The defense attorneys for Jarrod Ramos, the man accused of gunning down five employees of the Capital Gazette, accused prosecutors during a Thursday hearing of withholding information that would help Ramos’ plea of not being criminally responsible.
Defense attorneys said Brennan McCarthy, a lawyer who represented a woman Ramos was convicted of harassing years ago, told police that he believed Ramos was “crazy” the day of the June 2018 shooting.
McCarthy testified at the pretrial hearing in Annapolis on Thursday, telling Judge Laura Ripken that he is not a mental health expert and did not mean to use the word literally when he was describing Ramos.
McCarthy said he was afraid for himself and his sister, attorney Kathleen Kirchner, due to statements Ramos made on social media. Public defender William Davis argued that meant McCarthy knew about Ramos’ mental state and that he had kept tabs on Ramos.
“You don’t follow the devil,” McCarthy said. “You hide from him.”
The defense accused Anne Arundel County State’s Attorney Anne Colt Leitess and her staff of holding back emails, which included a complaint Leitess received in 2015 from Kirchner.
Leitess said the defense’s claim was “without merit.”
Leitess was also accused of not disclosing social media posts by Ramos that they had in their possession, and of not being forthcoming about interacting with Ramos online years before the Capital Gazette Shooting, before blocking his account.
The prosecution pointed out a tweet indicating that Leitess blocked Ramos is in the defense’s evidence and that social media posts are public and available to anyone.
The sanctions recommended by the defense include the potential of Leitess recusing herself from the case. The defense said Leitess could possibly become a witness in Ramos’ murder trial, as well.
Defense attorneys also have been seeking more information from Kirchner.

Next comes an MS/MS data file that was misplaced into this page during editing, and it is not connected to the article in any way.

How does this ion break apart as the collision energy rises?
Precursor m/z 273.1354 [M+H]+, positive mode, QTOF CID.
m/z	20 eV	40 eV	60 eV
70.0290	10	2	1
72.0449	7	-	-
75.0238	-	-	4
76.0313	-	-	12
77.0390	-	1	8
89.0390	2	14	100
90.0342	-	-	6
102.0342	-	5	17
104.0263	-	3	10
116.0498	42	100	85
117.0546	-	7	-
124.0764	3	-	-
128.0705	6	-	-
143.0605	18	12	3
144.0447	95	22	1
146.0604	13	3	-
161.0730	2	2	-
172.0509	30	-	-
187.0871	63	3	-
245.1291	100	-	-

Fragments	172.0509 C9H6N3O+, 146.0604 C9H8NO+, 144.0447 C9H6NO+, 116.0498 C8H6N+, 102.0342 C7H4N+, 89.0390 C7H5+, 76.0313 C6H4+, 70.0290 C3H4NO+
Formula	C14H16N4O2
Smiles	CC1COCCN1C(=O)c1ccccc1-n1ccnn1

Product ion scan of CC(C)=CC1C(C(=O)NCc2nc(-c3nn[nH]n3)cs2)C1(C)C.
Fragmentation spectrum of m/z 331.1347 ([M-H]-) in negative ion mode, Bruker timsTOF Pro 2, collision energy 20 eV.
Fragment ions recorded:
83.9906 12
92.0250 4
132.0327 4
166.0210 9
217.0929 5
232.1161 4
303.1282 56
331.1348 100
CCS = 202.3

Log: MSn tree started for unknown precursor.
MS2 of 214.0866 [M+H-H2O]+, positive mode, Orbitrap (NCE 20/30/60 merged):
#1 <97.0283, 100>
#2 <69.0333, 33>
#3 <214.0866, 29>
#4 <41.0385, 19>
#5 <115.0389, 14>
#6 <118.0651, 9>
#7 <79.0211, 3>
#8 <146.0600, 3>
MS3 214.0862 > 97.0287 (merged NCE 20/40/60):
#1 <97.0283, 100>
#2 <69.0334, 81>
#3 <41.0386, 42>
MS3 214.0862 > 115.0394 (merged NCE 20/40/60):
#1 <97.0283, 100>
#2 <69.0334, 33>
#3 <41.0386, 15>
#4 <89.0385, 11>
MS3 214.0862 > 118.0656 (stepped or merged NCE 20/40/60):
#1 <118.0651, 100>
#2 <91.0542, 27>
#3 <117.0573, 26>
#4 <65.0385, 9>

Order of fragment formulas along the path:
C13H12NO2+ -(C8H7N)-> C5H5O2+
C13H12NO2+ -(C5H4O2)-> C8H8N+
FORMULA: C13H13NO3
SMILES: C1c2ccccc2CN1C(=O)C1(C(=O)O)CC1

Kirchner’s husband, Richard Kirchner is a professional threat assessor and looked into Ramos when McCarthy asked Kathleen to represent him in a lawsuit brought on by Ramos. Ramos took McCarthy and the woman he represented to court after McCarthy helped her get a protection order against him.
Richard Kirchner said his assessment of Ramos was done orally, and there is no written document.
After the hearing, McCarthy recalled what Richard Kirchner said after looking into Ramos and his social media postings.
McCarthy said Richard Kirchner told him, “‘Brennan, he’s gonna kill you. He’s been on your street. He knows where you live.’ He said you need to get out of this as fast as possible, and Kathleen you’re not to be involved.”
Richard Kirchner described Ramos as “a classic wound collector,” amassing grievances against people. He described Ramos as being similar to other mass shooters.
“I would absolutely put him in those levels,” he told reporters during a break in Thursday’s court hearing.
It was the Capital Gazette’s coverage of Ramos’ harassment case (around 2009 or early 2010) in which he pleaded guilty to stalking a woman that led to his anger with the newspaper.
He filed a defamation suit against the newspaper in 2012 that was thrown out as groundless, and he often railed against the media outlet in profanity-laced tweets.
Ramos entered a plea of not criminally responsible at an earlier hearing; now it is up to his attorneys to prove that a mental disorder led to the killings.
The defense subpoenaed McCarthy for his records when he represented the woman Ramos stalked. McCarthy said that he does not have much and would not reveal attorney-client privileged information.
In the end, Judge Ripken only required that McCarthy hand over non-privileged information, which she would then review to see if it should be a part of the case.
Ripken also granted a protection order for the woman McCarthy represented regarding the subpoena she received from the defense.
While arguing against handing over any additional information for the murder case, McCarthy accused the defense of “harassing him” and “fishing around to find something that is going to make this case.”
In a green jump suit, Ramos would at times look toward the back of the courtroom and, according to McCarthy, at one point Ramos’ eyes locked on him.
“He’s staring at us, staring, just following us around the courtroom and it was … it is really chilling to be near him,” McCarthy said.
The judge said she would give a decision on the sanctions and begin discussions about jury selection at a hearing scheduled for Oct. 2. Ramos’ murder trial is set to begin in November.
The Associated Press contributed to this report.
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